|TSBC(F122M) QMAMA||0.016||0.001||SYNPHOT model throughput.|
|TSBC(PR110L) QMAMA||0.063||0.079||SYNPHOT model throughput.|
|TSBC(PR130L) QMAMA||0.051||0.082||SYNPHOT model throughput.|
Our calculations assume monochromatic emission. However, we know from visual inspection (i.e. looking) that the lamps produce optical emission, hence they are not strictly monochromatic. Instead they produce emission longwards of the line of interest. Furthermore, the sensitivity of the CsTe PMT extends longwards of the CsI MAMA. In order to allow the flux emerging from STUFF to be more monochromatic, bandpass filters were placed in front of the lamps, partially covering the lamp exit windows. Then, for a pinhole observation, by judiciously moving the lamp stage one can select whether filtered or unfiltered light emerging from the lamp is selected. The filter used for the Kr lamp was a flight spare Ly-alpha filter (central wavelength, width = 1190, ~120 Å), while the Xe lamp had a filter having central wavelength, width = 1450, ~100 Å in front of it.
Data: The data consists of pinhole "splat" images with a paired dark image. The matched 1.0mm pinhole pair was used for almost all measurements reported here. Bracketing each SBC observation, the PMT count rates were "acquired" with STUFF. This means that the PMT stage was driven into the ACS light path, a PMT reading was taken and then the PMT was removed from the light path. Thus each observation has a before and after radiometer signal which we average and report here. For the dark exposures, a block filter is placed in front of the SBC and the fold mirror is put in the HRC position. For the PMT dark measurements, nominally a block filter is placed in front of the STUFF lamp, thus the PMT is also reading a dark (non-illuminated) reading. However, frequently this was not done. For those cases we adopt the mean PMT dark current of 1.7 c/s (observed range 0.0 to 3.0 c/s) and an uncertainty of 1.7 c/s.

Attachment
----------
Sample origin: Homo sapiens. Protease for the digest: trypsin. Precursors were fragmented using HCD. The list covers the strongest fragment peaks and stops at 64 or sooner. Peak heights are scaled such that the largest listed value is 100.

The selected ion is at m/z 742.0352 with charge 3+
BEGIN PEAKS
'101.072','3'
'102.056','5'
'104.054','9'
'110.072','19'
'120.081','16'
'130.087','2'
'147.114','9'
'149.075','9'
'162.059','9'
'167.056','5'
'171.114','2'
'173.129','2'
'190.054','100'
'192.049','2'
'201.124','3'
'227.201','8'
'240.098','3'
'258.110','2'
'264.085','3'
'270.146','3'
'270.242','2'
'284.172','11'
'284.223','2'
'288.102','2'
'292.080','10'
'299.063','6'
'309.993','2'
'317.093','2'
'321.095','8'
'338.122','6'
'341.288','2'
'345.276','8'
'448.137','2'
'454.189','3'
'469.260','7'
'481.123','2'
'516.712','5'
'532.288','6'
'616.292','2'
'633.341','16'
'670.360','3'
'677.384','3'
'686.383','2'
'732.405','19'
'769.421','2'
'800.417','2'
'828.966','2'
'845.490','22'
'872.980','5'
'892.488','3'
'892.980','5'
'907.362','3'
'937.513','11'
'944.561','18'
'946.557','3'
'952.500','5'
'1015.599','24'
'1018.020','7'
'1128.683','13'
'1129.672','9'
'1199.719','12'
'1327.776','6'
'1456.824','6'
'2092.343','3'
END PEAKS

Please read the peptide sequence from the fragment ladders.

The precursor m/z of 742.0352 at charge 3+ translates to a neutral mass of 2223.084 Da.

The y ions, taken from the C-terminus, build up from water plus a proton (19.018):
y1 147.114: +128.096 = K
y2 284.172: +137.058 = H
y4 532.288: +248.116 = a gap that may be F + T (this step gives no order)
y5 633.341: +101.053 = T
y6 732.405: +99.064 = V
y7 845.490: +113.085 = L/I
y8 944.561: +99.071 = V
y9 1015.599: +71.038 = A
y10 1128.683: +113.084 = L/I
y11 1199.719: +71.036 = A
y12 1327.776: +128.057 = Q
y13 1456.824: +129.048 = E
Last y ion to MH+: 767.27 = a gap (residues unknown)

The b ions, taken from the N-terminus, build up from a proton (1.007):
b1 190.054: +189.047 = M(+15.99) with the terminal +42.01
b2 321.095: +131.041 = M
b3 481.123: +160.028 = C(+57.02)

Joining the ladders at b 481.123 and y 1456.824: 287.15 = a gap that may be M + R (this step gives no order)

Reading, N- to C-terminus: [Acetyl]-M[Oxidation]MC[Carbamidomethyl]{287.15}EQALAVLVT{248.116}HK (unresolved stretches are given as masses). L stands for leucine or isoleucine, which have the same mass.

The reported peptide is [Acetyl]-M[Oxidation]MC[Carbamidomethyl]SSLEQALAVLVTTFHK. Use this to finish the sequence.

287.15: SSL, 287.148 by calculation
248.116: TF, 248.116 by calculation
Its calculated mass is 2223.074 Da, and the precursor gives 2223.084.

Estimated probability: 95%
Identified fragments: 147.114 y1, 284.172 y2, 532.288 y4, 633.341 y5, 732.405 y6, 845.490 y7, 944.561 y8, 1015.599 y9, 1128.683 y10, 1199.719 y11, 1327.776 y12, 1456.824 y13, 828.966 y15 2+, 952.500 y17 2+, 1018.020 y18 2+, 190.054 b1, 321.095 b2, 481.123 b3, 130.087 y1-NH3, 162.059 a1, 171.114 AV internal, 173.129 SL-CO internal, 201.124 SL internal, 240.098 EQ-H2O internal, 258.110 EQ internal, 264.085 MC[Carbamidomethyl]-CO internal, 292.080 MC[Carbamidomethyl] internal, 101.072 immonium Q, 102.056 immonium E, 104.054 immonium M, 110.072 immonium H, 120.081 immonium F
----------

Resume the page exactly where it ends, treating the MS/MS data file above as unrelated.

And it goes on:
The individual throughput measurements using the Kr 1236Å and Xe 1469Å lamps are given in Tables 2a and 2b respectively. The first two columns list the ACS database entry IDs of the splat and dark images. MJD is the Modified Julian Date. In Table 2a the Kr 1236Å lamp current Ilamp is given. The lamp current was always set to 0.20 Amps for Xe 1469Å measurements. The index of the mesh filter in front of the lamp assembly is given in the STUFF atten. column. The smaller the index, the lower the attenuation. The exposure time for the splat image is texp. In most cases the dark image exposure was the same length. The total MAMA count rate after subtraction of the dark rate is reported as the global rate. The ratio of the measured SBC and PMT dark subtracted count rates is given in the SBC/PMT column. The errors reported in the global rate and SBC/PMT columns are calculated from the measured number of counts from the SBC (and PMT) assuming Poissonian statistics.
The quantities reported in these tables were extracted from the images and the ACS_LOG database using the IDL program uvthru_calc.pro. N.B. We found that occasionally the STUFF items in the image headers were incorrect, whereas the ACS_LOG database does not appear to be corrupted. Image reduction involved three steps. First the rows (599:605) effected by the dead annode were replaced from the mean of rows 595:597 and 606:608. This was done to both the splat and dark images. Then the total counts were found. Finally dark was subtracted from the measured counts. The bad row replacement increases ISBC by 1.0% to 1.8% compared to the raw count rate. This can be seen in the old version of Table 2 where the data reduction did not have the bad row replacement.